Embedded software shares a few similarities with standard software, but it also has some tricky little quirks and constraints that make it a unique challenge for any developer.
That’s why we’re diving deeper into the embedded software development cycle today; to find a framework that can help dev teams build strong, secure embedded software that end users can really rely on.
What makes embedded software development different?
In standard dev cycles, the software is the star of the show; the hardware is there to house the software and make it easy to interact with, but it’s not the primary focus.
But, with embedded software, the hardware and the software go hand-in-hand. They’re completely intertwined, and equally important.
That means embedded software developers have to work around a few unique requirements.
First of all, every line of code in an embedded software application needs to fit the constraints and composition of the hardware. So your dev cycle must consider everything from the weight of the hardware to how the hardware will interact with other systems. If your embedded software has an AI component, there’s even more to consider, from chips to data pipelines.
Secondly, as embedded software increasingly finds its way into more critical infrastructure – things like self-driving cars and traffic lights in smart cities – safety is paramount. That means embedded software developers need to consider everything from local regulations to company health and safety rules. Since cyber attacks on IoT devices using embedded software have become terrifyingly common, data security is a major priority too.
Thirdly, embedded software is, by its nature, hard to update once it’s rolled out. For one thing, most embedded software runs with little (if any) intervention from end users. That makes it hard for users to break the software, but also makes updates tricky; if you need to patch your software, you’ll have to allocate a programmer to initiate the update and check that it runs smoothly. If your software needs many updates, you could lose hundreds of hours in rolling it out.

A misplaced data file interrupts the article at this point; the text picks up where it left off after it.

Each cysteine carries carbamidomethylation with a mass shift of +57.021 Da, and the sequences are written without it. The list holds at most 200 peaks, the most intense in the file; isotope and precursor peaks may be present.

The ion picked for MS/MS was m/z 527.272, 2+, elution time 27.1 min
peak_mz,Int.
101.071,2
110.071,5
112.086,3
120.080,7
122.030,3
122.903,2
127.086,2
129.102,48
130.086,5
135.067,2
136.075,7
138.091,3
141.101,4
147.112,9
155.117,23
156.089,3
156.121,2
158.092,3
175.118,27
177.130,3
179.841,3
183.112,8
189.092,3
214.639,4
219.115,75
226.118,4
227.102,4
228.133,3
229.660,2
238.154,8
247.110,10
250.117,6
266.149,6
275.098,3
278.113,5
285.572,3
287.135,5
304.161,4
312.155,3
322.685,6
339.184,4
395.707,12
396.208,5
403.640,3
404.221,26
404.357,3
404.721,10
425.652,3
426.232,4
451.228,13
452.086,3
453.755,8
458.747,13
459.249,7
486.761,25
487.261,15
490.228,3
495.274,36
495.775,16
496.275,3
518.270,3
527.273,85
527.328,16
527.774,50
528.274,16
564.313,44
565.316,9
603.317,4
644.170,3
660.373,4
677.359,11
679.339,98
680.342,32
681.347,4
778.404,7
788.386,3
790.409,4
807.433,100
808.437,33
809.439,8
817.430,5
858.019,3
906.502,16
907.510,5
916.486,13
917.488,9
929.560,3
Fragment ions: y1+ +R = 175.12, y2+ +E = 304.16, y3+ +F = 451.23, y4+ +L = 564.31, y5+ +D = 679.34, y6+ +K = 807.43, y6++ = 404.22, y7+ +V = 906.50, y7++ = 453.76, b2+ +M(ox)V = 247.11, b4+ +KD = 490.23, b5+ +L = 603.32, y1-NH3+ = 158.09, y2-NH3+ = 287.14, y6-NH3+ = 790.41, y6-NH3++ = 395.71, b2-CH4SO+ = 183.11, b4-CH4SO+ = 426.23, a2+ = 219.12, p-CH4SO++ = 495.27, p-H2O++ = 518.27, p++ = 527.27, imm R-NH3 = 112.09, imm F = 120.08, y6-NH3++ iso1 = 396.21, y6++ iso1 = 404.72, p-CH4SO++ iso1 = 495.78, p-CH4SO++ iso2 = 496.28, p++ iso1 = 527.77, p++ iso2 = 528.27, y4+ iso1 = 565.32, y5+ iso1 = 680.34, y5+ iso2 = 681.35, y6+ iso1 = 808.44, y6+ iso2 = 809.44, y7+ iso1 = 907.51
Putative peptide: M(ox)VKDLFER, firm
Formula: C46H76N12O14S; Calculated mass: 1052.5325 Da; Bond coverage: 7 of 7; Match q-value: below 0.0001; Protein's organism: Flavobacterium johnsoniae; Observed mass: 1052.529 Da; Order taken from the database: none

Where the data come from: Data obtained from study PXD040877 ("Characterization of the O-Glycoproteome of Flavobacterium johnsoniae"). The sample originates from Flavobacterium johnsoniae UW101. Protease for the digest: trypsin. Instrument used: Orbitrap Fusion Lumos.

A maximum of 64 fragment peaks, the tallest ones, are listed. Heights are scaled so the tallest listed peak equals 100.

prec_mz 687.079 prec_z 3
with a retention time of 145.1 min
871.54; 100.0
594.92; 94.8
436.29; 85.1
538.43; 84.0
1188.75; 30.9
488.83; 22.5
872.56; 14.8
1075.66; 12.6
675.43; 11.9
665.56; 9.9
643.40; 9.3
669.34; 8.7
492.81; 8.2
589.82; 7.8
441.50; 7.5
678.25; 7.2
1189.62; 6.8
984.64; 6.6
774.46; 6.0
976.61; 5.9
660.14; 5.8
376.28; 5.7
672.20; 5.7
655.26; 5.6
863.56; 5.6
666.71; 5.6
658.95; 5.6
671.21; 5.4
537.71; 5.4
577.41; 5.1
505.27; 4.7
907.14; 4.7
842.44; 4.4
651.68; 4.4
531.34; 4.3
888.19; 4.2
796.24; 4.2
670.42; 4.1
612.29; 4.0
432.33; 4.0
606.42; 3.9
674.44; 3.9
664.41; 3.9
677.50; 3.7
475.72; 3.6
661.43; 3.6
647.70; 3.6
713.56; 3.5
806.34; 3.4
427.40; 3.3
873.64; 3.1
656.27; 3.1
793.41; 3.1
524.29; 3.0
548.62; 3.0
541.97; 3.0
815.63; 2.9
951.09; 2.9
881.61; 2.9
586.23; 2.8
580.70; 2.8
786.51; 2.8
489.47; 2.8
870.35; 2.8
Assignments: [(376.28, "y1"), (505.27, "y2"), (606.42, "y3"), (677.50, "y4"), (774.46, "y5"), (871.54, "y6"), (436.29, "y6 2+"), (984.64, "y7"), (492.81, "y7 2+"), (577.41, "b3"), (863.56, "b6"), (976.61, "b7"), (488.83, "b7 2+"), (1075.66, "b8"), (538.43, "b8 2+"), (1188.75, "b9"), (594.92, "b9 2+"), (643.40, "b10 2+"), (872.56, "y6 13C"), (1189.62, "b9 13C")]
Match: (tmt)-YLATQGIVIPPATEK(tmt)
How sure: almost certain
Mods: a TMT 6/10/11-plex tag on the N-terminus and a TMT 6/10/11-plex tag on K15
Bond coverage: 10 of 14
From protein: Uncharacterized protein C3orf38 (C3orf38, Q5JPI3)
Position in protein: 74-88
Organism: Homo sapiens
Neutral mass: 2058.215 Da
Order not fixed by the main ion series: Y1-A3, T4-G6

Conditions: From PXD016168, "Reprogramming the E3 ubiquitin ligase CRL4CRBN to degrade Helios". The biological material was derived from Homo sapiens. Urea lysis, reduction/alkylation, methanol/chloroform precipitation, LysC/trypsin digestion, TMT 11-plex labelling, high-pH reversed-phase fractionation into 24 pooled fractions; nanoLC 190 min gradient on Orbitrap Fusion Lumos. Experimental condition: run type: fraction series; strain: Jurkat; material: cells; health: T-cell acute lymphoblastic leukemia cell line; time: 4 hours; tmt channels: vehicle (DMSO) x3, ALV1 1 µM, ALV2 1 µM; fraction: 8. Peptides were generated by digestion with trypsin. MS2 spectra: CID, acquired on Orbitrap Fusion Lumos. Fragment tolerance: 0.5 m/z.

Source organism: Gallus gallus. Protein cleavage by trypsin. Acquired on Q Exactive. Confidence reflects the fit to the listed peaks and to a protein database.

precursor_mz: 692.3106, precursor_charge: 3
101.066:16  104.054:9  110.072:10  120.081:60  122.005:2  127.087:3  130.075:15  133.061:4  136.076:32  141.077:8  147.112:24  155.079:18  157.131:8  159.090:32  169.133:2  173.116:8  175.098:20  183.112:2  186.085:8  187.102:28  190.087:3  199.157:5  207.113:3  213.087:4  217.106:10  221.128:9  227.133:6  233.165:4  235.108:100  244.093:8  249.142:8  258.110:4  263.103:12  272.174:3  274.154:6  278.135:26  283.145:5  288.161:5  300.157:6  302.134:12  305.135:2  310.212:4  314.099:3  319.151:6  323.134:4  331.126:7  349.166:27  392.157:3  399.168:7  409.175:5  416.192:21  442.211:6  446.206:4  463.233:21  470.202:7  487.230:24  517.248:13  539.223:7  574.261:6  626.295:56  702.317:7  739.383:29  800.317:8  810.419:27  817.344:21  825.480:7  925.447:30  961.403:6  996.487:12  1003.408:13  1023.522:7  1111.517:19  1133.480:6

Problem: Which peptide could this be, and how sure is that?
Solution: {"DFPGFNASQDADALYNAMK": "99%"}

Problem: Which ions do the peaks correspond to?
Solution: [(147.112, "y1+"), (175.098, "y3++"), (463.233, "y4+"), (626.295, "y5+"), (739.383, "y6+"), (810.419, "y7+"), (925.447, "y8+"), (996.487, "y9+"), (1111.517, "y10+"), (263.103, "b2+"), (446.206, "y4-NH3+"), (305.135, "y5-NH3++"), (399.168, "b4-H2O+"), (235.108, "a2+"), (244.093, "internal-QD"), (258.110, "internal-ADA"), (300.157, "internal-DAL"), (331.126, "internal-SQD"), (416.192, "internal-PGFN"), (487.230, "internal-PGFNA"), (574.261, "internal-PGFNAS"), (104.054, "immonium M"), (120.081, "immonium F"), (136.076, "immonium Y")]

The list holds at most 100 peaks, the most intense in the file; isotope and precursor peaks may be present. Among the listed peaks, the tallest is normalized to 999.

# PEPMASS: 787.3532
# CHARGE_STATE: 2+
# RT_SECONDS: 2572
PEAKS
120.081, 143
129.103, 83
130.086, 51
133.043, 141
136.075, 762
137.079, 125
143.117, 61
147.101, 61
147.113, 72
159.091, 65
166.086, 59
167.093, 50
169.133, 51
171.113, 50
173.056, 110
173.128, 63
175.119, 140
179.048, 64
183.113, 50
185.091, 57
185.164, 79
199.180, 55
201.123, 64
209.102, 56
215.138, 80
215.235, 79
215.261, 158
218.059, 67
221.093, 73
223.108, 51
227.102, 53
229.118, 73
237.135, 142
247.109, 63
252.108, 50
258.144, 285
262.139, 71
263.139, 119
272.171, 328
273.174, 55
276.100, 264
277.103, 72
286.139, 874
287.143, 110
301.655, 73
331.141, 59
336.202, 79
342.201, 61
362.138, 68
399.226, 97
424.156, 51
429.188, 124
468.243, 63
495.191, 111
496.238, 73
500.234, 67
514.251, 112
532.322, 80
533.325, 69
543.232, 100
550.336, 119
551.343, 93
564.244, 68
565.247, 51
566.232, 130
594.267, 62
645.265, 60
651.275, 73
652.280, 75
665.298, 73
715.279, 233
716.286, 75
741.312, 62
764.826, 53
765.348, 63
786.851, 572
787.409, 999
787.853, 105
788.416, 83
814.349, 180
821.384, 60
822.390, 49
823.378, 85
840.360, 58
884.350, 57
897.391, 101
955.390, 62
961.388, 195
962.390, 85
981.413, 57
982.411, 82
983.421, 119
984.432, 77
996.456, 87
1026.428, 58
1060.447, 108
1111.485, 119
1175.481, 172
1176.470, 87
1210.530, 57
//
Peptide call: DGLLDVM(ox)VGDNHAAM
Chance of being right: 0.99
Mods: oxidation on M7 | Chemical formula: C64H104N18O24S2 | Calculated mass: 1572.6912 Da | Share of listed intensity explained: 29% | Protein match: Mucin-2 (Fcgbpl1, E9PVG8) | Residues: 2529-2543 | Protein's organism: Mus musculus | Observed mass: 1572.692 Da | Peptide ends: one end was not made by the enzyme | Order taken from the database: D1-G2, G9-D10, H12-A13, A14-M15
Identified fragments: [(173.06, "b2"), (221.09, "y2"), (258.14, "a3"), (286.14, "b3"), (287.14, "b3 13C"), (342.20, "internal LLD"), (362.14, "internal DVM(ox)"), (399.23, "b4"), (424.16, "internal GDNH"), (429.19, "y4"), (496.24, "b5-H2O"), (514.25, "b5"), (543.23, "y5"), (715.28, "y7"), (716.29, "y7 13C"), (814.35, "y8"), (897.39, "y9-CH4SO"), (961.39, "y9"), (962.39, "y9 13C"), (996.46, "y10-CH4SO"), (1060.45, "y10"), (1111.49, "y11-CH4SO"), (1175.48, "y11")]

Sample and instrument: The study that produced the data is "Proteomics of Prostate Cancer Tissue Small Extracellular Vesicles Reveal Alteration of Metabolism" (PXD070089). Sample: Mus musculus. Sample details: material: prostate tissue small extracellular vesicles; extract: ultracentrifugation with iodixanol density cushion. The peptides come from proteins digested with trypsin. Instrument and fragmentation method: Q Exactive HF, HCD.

And it’s not just the lack of user intervention that makes embedded software hard to update. Embedded software most often shows up in ‘always-on’ tech, things like security sensors, factory machinery, and healthcare devices. That means that updating the software – even if it’s installed quickly and only requires a quick restart – can be hugely disruptive. That means updates really should only roll out when they’re absolutely critical for performance; you can’t afford to be rolling out new patches every month.So, the stakes are often higher, the regulations are often trickier, and the margin for error is razor-thin.[Text Wrapping Break]
Let’s take a look at how you can navigate these challenges and still build outstanding embedded software.
Step 1: Scoping (AKA the who, what, when, where and why)
It’s one of the most important rules of software development: don’t start building software until you know exactly who you’re building it for.
So, this is the time to get really specific about:
- Who’s going to be using this software?
- What problem will it be solving? What need is it fulfilling?